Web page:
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The grim picture of Mexico’s current deficit

Mexico faces increasing risks to finance its current account deficit because weak growth and uncertainty about government policies discourage foreign investment, according to Goldman Sachs & Co LLC.

Goldman Sachs economist Alberto Ramos warned that the country is exposed to a shock that could affect its ability to attract foreign direct investment and capital inflows into its asset markets.

“The Mexican balance of payments remains strong, but the risks of the capital account are increasing,” Ramos wrote in a report. “The outlook for FDI is influenced by the weak growth outlook, internal and state-centered policies (particularly in mining and the fundamental oil and gas sectors) and an uncertain and stricter regulatory framework.”

Portfolio investments in the capital account are likely to remain modest due to uncertainty about government policies and the expectation of a smooth growth outlook, Ramos added.

Goldman issued its warning following the country’s current account deficit reduction to its lowest level since 1987. It is likely to expand slightly this year, although this is a lower risk than the country’s problems in attracting capital, Ramos wrote.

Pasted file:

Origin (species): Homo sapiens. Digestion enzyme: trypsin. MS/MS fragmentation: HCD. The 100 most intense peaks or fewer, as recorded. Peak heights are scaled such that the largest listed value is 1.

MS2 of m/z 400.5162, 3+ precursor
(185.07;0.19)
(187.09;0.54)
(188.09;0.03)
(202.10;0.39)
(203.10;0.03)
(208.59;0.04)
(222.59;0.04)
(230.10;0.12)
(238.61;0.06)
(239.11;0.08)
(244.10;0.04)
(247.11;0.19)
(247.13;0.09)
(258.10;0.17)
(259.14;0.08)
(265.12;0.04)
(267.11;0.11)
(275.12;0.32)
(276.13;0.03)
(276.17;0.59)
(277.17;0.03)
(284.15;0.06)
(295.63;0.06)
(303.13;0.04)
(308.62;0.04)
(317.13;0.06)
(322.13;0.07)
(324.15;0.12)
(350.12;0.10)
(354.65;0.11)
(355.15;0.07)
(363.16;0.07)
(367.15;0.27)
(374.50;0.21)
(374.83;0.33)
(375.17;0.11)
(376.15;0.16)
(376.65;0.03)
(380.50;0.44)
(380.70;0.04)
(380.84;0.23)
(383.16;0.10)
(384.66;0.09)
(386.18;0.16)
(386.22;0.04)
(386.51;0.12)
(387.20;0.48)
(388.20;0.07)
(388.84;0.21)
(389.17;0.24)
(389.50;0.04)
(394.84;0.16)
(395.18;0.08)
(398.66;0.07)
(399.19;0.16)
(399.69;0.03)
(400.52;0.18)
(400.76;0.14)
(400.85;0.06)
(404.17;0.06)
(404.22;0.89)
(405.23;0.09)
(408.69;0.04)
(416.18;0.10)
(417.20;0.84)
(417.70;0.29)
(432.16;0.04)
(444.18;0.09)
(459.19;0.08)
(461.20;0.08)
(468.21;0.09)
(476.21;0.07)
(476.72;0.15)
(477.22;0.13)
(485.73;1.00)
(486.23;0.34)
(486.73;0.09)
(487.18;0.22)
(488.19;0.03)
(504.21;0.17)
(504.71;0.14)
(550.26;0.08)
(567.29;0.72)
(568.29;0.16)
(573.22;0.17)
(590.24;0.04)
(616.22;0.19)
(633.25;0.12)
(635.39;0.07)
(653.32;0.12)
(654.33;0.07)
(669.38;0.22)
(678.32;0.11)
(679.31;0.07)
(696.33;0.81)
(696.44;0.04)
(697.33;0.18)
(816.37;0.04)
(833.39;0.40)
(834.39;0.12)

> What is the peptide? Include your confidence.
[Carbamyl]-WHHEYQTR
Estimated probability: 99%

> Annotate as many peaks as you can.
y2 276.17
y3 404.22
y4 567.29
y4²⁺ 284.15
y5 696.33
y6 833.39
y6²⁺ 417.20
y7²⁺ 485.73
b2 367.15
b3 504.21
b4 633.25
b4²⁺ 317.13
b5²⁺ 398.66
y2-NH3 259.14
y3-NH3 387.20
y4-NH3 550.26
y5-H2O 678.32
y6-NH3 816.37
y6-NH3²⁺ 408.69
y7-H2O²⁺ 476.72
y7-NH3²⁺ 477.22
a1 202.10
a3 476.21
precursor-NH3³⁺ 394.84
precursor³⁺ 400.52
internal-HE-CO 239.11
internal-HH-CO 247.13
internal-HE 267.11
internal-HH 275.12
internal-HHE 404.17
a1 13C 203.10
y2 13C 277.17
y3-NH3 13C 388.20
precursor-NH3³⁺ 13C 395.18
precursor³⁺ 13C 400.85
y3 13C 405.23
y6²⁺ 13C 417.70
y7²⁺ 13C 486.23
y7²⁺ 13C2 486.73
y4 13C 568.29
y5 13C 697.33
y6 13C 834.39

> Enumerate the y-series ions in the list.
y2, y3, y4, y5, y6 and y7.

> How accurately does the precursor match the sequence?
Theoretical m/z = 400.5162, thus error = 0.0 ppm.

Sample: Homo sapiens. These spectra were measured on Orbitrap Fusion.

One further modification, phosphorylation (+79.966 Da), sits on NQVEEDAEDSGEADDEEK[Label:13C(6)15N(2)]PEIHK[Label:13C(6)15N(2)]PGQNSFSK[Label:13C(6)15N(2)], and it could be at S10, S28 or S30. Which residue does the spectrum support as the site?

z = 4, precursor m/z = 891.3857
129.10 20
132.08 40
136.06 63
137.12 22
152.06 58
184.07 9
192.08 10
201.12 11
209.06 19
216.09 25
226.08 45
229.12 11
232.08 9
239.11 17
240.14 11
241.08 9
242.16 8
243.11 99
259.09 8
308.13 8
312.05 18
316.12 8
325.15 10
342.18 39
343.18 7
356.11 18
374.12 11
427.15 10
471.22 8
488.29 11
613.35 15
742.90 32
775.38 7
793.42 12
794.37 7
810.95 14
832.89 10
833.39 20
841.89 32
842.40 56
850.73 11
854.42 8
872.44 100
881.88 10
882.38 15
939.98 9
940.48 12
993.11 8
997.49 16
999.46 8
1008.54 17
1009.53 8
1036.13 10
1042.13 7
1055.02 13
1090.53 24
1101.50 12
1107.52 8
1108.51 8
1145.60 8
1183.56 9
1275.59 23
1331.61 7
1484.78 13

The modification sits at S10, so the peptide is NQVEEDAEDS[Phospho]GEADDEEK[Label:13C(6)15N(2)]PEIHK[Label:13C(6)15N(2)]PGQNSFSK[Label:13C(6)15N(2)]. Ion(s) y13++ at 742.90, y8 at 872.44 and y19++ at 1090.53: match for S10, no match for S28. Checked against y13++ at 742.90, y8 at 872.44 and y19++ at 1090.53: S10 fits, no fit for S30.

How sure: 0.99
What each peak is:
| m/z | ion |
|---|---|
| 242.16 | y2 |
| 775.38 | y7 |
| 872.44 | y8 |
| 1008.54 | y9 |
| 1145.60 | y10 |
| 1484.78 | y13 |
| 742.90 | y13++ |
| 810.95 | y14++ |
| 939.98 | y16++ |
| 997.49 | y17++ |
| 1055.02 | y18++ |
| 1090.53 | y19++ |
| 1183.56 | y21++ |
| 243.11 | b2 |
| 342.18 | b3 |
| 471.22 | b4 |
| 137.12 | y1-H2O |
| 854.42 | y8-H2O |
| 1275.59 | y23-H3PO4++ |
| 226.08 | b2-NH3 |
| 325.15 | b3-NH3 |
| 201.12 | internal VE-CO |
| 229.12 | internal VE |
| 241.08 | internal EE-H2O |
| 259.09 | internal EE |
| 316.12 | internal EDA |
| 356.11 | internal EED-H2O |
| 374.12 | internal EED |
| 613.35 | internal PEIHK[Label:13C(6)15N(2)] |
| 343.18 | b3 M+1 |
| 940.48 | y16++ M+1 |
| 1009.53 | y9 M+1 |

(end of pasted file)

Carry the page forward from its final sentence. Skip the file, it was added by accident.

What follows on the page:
The country’s net trade measure was reduced to 0.2% by 2019, deputy governor of the Bank of Mexico, Jonathan Heath, said on Twitter.

Even so, analysts from firms such as ING Financial Markets or Natixis North America said the fall is not necessarily a cause for celebration since it is largely due to the weakness of domestic demand and the slowdown in imports, particularly in key capital goods.

The level of imports of capital goods or equipment in Mexico fell by 8.9%, the largest decrease since 2009. Capital goods, which include tangible assets used to produce other goods, such as machinery and equipment, are an indicator of the willingness of companies to invest in the long term.

“The fall in domestic demand, specifically the collapse of investment was a major driver for the improvement of the trade balance,” said Gustavo Rangel, chief economist for Latin America at ING in New York. “The Mexican economy lacks political stimulus. Given the binding fiscal constraints and strict monetary policy, Mexico’s growth strategy remains difficult to discern. ”

The relations between the Government of President Andrés Manuel López Obrador and the business community are uncertain since the president canceled the project for the construction of a $13 billion USD airport in Mexico City despite objections from bondholders even before he took office. López Obrador’s first year in the presidency of the Government was characterized by the contraction of economic growth and investment.

“The low current account deficit, in this case, is not a good thing,” said Benito Berber, chief economist for Latin America at Natixis in New York. “The overall picture is negative. Growth is low due to lack of investment, which also greatly reduced non-oil and capital intermediate imports. ”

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